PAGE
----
Competition in the Commercial Aircraft Business
With only a few large companies across the globe (Boeing, MD, and Airbus), the commercial aircraft industry essentially exhibits the qualities of an oligopolistic competition with intense rivalry. Here is an analysis of competition in the commercial aircraft business using Porter’s Five Forces.
Figure 1: Porter’s Five Forces Applied to Aircraft Industry Barrier to entry: - High barriers to entry, to a certain extent help understand the risks involved in operating in the aircraft industry.
1. Initial Capital Requirements: - Huge initial development period and very high investment costs, tooling costs, and WIP are necessary even before the company starts producing and selling aircrafts. It takes over 5 years of development and production costs before company starts earning revenues. Commitment to buy and investments from launch customers are crucial.
2. Economies of Scale: - Company had to have a substantial amount of orders in order to earn economies of scale. Otherwise the cost of production would usually be more than the selling price of the aircraft.
3. Government Role: - Government is an important stakeholder for the aircraft business. Government subsidies and protection play a huge role in the aircraft business. (Discussed later in the write up)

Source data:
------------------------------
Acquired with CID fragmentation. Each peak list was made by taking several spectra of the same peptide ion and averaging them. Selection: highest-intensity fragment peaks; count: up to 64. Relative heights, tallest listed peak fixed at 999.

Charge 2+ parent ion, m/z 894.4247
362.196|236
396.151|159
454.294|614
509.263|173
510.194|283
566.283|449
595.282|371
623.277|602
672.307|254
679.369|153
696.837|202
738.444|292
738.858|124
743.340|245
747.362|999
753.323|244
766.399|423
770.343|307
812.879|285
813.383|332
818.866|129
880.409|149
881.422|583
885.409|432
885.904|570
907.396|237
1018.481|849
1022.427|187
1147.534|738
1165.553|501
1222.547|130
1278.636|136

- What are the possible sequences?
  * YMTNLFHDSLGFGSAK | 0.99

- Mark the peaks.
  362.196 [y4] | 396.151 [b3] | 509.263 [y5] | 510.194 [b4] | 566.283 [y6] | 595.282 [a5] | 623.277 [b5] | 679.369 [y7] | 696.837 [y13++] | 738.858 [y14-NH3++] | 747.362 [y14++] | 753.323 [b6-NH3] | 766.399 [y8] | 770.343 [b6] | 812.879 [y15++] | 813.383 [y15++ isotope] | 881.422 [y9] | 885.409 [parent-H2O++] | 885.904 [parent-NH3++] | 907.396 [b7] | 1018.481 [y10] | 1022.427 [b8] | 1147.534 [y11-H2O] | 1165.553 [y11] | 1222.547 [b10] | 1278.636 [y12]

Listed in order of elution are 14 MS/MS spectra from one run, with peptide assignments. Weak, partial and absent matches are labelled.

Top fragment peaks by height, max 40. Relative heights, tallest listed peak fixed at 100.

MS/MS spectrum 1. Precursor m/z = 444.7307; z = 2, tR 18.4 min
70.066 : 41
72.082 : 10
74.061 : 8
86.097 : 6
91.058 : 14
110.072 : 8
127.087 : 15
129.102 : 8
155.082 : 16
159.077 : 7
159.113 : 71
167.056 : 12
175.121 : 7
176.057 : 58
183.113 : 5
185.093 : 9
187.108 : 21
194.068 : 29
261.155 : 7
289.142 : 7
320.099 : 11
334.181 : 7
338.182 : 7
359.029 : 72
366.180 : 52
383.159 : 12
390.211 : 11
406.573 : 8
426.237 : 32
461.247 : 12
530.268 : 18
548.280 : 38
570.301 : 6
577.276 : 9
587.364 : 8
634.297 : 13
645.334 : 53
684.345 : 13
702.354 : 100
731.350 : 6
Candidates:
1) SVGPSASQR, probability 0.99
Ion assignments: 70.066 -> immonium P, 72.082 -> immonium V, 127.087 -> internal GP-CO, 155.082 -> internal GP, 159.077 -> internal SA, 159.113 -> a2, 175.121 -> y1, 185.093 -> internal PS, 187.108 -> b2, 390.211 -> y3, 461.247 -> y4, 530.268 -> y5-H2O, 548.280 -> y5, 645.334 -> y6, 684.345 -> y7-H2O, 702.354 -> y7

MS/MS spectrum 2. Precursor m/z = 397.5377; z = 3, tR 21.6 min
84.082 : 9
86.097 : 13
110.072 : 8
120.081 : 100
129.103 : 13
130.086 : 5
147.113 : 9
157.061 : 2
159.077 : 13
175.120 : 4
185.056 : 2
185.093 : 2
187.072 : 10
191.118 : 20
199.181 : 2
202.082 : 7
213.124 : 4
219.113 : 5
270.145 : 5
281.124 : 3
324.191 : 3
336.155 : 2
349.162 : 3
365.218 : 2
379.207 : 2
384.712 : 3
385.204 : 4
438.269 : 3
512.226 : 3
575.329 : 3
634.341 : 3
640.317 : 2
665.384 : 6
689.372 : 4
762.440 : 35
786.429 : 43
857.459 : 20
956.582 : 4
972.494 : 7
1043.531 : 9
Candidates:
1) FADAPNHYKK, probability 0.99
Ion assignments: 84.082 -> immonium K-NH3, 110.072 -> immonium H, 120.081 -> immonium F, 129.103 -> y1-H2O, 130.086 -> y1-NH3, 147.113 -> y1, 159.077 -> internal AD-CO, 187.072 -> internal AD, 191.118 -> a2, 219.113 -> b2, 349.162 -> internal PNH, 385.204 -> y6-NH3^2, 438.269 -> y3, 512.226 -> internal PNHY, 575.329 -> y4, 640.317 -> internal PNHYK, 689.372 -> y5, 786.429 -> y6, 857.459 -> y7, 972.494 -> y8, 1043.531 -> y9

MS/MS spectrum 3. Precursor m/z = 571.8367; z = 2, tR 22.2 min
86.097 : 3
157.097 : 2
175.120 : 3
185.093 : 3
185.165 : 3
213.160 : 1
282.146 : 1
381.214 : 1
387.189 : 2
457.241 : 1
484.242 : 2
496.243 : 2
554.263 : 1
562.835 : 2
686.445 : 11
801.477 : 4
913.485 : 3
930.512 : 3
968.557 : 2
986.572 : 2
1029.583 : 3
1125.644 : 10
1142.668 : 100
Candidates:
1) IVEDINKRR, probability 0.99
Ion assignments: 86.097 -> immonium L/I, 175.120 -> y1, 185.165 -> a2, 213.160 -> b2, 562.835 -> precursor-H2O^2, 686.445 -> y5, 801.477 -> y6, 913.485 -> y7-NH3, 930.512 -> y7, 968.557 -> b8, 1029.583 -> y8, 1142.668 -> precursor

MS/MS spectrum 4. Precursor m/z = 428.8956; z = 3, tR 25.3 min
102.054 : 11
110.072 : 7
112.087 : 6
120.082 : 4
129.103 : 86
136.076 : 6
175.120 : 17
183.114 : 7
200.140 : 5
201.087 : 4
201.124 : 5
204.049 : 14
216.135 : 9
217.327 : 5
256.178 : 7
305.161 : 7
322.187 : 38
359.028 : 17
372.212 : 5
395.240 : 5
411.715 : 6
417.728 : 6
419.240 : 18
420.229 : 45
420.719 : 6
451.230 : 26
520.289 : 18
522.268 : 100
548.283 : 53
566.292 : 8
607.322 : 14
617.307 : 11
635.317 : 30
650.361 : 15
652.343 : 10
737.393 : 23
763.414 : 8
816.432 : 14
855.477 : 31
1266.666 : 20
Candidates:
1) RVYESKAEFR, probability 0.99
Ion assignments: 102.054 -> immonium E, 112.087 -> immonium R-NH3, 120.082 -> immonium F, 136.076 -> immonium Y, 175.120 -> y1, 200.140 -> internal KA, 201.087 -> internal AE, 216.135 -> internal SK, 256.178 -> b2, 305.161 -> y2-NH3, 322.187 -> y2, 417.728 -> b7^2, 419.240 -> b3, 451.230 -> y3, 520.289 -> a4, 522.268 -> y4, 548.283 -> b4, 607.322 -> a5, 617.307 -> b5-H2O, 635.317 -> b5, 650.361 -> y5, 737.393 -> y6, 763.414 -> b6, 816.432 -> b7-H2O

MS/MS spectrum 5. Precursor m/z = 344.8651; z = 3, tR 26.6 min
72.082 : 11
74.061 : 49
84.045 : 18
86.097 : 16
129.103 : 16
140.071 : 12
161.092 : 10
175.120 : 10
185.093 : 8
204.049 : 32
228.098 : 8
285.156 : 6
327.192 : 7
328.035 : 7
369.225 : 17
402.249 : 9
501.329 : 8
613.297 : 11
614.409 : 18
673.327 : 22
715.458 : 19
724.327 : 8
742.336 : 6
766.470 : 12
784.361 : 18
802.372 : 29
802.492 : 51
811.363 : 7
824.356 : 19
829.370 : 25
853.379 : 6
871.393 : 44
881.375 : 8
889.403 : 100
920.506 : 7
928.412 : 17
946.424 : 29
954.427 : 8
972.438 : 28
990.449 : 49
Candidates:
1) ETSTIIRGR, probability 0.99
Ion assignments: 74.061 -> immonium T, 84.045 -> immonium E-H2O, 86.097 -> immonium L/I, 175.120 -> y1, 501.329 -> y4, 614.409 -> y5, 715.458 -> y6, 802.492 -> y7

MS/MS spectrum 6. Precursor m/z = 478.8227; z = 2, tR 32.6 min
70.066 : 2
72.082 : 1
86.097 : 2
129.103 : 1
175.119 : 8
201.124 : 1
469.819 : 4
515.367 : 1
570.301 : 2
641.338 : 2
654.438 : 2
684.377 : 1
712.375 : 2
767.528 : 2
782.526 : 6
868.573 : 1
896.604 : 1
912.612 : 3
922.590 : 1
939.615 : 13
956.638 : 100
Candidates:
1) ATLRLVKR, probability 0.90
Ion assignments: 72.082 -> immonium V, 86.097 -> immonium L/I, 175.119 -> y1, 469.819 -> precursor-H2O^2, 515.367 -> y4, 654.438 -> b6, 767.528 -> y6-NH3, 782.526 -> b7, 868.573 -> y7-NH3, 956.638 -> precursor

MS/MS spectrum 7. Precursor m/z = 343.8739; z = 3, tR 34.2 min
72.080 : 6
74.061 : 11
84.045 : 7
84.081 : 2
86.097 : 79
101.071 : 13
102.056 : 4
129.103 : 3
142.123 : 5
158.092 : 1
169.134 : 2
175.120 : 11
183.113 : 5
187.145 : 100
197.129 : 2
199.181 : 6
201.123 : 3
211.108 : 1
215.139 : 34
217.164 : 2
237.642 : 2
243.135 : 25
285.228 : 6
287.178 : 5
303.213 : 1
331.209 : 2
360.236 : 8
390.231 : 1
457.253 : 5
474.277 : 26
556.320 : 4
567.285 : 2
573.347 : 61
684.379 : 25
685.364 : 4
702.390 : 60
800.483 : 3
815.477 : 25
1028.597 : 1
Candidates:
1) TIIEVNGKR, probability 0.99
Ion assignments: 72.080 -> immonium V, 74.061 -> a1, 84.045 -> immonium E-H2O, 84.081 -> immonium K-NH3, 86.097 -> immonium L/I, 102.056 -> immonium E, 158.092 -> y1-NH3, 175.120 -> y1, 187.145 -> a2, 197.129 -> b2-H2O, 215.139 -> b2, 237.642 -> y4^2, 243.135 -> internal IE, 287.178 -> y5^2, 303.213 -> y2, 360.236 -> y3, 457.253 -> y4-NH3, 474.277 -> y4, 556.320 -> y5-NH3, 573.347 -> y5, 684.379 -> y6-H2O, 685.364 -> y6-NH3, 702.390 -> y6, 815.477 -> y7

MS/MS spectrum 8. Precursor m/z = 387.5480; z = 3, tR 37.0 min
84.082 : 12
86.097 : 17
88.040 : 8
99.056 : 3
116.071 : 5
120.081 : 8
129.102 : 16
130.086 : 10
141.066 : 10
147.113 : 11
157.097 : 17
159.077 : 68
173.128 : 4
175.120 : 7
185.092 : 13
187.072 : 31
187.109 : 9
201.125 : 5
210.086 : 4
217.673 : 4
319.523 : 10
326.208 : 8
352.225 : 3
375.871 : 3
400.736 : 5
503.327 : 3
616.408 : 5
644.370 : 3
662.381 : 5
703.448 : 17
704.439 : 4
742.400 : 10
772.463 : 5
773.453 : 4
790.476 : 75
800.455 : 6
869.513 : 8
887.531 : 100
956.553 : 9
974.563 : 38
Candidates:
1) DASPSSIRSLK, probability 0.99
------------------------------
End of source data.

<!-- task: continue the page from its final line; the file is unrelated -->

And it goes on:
4. Learning Curve: - The learning curve is very steep. Companies learn from year by year’s development and by internalizing the lessons learned. Boeing was formed in 1916 and Airbus in 1970. Both these companies have progressed step by step learning from each product and technology they have built and also from their failures.
Buyers: - It’s essential for aircraft manufactures to have a global presence and to attract buyers from all over the world. Buyer power is usually high.
1. Few Buyers: - Although there are various airline companies, they are still small in number. For aircraft manufacturers it is important to have as